River Cherwell

Coordinates: 51°44′32″N 1°14′54″W / 51.74222°N 1.24833°W / 51.74222; -1.24833
From Wikipedia, the free encyclopedia

The Cherwell at Magdalen Bridge, Oxford
CountiesNorthamptonshire, Oxfordshire
Physical characteristics
 • locationHellidon, Daventry, Northamptonshire
 • coordinates52°12′23″N 1°14′49″W / 52.20639°N 1.24694°W / 52.20639; -1.24694
 • elevation179 m (587 ft)
MouthRiver Thames
 • location
Oxford, Oxfordshire
 • coordinates
51°44′32″N 1°14′54″W / 51.74222°N 1.24833°W / 51.74222; -1.24833
 • elevation
56 m (184 ft)
Length40 mi (64 km)
Basin size943 km2 (364 sq mi)
 • locationOxford
 • average7.2 m3/s (250 cu ft/s)
 • locationEnslow Mill
 • average3.84 m3/s (136 cu ft/s)
 • locationBanbury
 • average1.05 m3/s (37 cu ft/s)
Basin features
 • leftRiver Ray
 • rightSor Brook, River Swere, Mill Lane brook

The River Cherwell (/ˈɑːrwɛl/ or /ˈɜːrwɛl/) is a tributary of the River Thames in central England. It rises near Hellidon, Northamptonshire and flows southwards for 40 miles (64 km) to meet the Thames at Oxford in Oxfordshire.[1]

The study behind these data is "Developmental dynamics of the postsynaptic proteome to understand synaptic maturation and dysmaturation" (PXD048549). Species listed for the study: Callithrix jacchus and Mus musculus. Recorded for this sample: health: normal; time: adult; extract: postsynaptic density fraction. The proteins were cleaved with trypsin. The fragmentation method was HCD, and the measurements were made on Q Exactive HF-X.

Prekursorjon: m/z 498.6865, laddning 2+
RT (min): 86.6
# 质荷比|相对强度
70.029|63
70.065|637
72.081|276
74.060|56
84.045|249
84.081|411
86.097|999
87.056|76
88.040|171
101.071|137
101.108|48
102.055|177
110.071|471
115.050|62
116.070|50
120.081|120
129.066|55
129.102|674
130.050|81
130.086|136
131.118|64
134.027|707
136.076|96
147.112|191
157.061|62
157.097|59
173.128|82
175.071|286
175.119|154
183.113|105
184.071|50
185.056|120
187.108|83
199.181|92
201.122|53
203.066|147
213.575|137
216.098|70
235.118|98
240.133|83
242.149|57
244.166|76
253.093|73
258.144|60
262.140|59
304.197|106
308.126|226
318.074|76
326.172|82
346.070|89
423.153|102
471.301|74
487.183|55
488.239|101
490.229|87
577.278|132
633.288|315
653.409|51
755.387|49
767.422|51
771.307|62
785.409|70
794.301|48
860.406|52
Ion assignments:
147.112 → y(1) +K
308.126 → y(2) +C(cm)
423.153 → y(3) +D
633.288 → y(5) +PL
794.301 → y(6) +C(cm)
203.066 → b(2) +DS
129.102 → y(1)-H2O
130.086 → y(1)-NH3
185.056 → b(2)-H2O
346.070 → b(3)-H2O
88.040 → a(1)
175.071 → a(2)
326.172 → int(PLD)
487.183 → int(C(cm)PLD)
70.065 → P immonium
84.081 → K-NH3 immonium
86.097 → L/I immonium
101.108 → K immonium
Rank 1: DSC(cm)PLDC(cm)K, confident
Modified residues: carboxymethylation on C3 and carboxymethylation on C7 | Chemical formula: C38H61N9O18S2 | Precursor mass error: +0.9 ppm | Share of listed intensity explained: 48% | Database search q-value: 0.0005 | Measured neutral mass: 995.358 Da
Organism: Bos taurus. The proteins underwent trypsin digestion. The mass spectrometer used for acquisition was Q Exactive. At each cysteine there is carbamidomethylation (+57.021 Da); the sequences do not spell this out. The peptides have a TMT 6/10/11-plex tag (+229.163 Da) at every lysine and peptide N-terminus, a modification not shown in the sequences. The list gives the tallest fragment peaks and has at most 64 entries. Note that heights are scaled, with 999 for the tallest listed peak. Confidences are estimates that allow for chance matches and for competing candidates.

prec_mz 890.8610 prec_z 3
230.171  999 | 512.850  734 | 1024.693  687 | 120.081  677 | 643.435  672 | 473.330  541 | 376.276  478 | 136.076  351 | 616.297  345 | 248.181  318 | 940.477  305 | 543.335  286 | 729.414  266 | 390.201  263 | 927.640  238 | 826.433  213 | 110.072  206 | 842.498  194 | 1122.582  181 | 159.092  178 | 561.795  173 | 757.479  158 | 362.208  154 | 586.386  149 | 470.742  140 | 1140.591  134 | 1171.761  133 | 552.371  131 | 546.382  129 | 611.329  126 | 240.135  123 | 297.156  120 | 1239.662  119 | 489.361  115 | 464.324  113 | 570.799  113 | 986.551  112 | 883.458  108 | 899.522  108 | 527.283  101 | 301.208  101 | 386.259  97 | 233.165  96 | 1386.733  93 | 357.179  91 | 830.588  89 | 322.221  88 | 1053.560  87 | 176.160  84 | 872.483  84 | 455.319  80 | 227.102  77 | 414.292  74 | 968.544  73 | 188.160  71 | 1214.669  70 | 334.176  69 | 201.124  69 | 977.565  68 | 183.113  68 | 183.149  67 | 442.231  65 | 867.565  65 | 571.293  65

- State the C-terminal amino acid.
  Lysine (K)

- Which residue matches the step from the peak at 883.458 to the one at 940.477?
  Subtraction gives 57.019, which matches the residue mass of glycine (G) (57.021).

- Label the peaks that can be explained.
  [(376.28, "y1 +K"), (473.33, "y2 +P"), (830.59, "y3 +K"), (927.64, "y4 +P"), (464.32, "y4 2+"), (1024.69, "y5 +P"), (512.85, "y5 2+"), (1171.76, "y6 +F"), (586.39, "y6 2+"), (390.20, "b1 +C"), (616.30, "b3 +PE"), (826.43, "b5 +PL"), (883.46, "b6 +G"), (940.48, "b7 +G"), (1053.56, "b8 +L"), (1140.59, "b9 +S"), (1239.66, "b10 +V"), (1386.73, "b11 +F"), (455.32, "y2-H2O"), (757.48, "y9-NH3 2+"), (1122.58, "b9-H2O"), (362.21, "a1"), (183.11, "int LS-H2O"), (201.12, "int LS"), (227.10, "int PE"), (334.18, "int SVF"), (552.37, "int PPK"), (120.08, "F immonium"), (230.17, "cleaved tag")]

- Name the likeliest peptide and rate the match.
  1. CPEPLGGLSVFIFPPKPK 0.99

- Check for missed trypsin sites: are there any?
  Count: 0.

The river gives its name to the Cherwell local government district and Cherwell, an Oxford student newspaper.


Cherwell is pronounced /ˈɑːrwɛl/, particularly near Oxford, and /ˈɜːrwɛl/ in north Oxfordshire.[2][3] The village of Charwelton uses the river name. It lies upriver in Northamptonshire, suggesting that the pronunciation /ˈɑːrwɛl/ has long vied for use.

Drainage basin[edit]

The river drains an area of 943 square kilometres (364 sq mi).[4] The Cherwell is the second largest tributary of the Thames by average discharge (after the River Kennet).[5]


Upper course[edit]

The River Cherwell near Edgcote, Northamptonshire

The Cherwell is the northernmost Thames tributary.[6] It rises in the ironstone hills at Hellidon, 2 miles (3.2 km) west of Charwelton near Daventry. Helidon Hill, immediately north, forms a watershed: on the south side, the Cherwell feeds the Thames, in turn the North Sea; opposite, the Leam feeds the Warwickshire's Avon through Worcestershire into the Severn, the head of the Bristol Channel. Another source rises east of Charwelton and feeds headwaters of the Nene, an inflow of the North Sea at The Wash and the source of the similar River Great Ouse is nearby.